Tuesday, November 9, 2010

Drawing digitalized

by Lauren Kottis

Until this semester, I hadn't really drawn much on paper for years. But I HAD dabbled a lot in graphic art, and I propose that there's a lot more similar about drawing and graphic design
than there is different. Three years ago, when I was a freshman, I stumbled into the realm of graphic design and loved it. Most of what I know I've taught myself using online tutorials. I've read about and played around a lot with photo-editing, logo-design, publicity, t-shirt design, and typography - they are some of the most useful and enjoyable skills I've ever learned.

This weekend, I had to make a flyer for an event my living group is holding. It's a Harry Potter themed party (since the new movie is about to come out). It's actually one of the more complicated flyers I've done, so I thought I'd break it down and try to relate it to some of the concepts we've been discussing in class. Everything is done in Photoshop, and I start with the Duke Chapel. I love using (and distorting) this element because it is soooooo iconic for Duke. (I can't say that I've tackled drawing the chapel - it's on my to-do list...) This one was conducive to my overall composition needs because it had a good amount of negative space on the left side for the text.

I add a couple more layers to make the lights whiter and the darks blacker. It's meant to mimic this fancy photography technique called High Dynamic Range (HDR). My (limited) understanding of HDR is that you merge several photos of one object at different exposures so that all levels, from the darks to the lights, show up brightly. The effect is kind of fantasy/dream-like in it's intensity. Anyways, the drawing equivalent is shading only the darkest part black, and leaving only the whitest parts white. Most things should be in the mid tones so that they can be described in high detail. (I also added a full moon - I don't know why it looks messed up here- I must not have noticed when I did it because it doesn't show later).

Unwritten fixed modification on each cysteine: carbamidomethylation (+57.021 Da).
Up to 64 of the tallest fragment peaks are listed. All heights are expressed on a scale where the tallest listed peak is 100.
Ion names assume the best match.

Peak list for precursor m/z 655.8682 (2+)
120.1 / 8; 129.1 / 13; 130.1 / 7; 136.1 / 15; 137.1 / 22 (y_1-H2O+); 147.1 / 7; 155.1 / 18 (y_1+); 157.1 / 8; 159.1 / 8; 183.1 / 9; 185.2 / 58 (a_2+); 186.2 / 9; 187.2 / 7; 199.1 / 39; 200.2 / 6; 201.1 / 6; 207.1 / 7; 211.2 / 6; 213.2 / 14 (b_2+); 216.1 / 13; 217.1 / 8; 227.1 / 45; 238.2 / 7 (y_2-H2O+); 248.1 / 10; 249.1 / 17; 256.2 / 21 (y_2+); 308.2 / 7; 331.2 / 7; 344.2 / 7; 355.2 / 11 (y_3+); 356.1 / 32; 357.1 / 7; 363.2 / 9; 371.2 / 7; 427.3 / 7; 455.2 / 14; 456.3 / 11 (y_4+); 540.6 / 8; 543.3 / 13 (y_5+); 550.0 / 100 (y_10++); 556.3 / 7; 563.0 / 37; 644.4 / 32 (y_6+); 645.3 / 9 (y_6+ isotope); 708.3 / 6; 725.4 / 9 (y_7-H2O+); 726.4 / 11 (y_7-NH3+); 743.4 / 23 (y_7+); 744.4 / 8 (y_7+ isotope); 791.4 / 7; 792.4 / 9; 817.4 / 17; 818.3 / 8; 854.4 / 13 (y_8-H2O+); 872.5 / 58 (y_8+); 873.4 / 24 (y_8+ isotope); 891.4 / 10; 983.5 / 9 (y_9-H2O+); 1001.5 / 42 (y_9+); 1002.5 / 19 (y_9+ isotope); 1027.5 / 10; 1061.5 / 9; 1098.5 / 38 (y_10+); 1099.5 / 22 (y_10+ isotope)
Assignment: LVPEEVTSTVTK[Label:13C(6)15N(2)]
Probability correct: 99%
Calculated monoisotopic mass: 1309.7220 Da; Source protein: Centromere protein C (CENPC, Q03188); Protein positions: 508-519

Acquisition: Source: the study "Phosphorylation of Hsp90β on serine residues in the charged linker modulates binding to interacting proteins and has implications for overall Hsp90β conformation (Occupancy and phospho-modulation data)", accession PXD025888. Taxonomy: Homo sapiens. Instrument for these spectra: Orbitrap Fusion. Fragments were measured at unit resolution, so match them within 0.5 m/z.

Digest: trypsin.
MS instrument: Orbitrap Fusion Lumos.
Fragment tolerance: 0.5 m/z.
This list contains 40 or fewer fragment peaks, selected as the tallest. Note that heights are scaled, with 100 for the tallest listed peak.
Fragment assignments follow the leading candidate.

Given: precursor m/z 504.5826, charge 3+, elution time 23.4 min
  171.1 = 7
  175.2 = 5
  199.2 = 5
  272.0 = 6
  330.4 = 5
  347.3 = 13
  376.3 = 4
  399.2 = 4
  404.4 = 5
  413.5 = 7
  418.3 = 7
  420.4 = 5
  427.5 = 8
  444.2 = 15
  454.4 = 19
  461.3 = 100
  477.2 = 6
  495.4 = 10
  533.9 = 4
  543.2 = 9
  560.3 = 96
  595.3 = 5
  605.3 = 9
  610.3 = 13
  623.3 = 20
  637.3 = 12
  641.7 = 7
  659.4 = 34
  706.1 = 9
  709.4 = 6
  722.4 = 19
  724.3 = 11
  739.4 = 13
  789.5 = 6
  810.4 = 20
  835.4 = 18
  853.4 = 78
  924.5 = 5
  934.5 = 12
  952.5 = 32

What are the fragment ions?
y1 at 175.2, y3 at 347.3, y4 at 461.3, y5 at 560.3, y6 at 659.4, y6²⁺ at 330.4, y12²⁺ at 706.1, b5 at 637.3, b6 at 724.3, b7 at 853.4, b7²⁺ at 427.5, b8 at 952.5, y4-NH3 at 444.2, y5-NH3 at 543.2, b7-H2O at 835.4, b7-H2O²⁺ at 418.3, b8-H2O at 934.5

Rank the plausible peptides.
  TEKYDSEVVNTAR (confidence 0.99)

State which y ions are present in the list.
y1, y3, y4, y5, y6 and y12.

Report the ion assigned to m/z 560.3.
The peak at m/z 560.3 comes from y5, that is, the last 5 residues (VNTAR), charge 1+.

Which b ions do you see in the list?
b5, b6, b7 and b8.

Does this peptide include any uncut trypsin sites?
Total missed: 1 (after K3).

The next step was to create a stormy looking background, in accordance with every Harry Potter promotion ever made. I created some dark layers with clouds, then drew in some lightning streaks. I think this would be really hard to do in a drawing - the subtractive method would probably work for the clouds, but the lightning has to be really white, so you'd probably have to know where you wanted them an not shade that area.
In the next few layers, I colorized the image and added a glow effect to the chapel. Then I added HP himself on a broomstick chasing a snitch. This required some thought about perspective - in order to create the sense of the snitch coming at you, it had to be sized very large in the foreground. HP was placed in the midground. The layout here is actually pretty critical - you have to consider both 3D perspective and how the elements fill the 2D space of the flyer.Finally, the text was added. It was made to appear 3D, basically by creating a shadow (like additive drawing) and a highlight (like subtractive drawing). The finishing touch was two lens flares, which show up as highlights on the "P" and the snitch.

1 comment:

  1. Hey Lauren! This is absolutely beautiful! It looks really professional, and the chapel is a perfect backdrop for the theme/subject matter! Which of Bill's drawing section are you in?

    Once again, great job!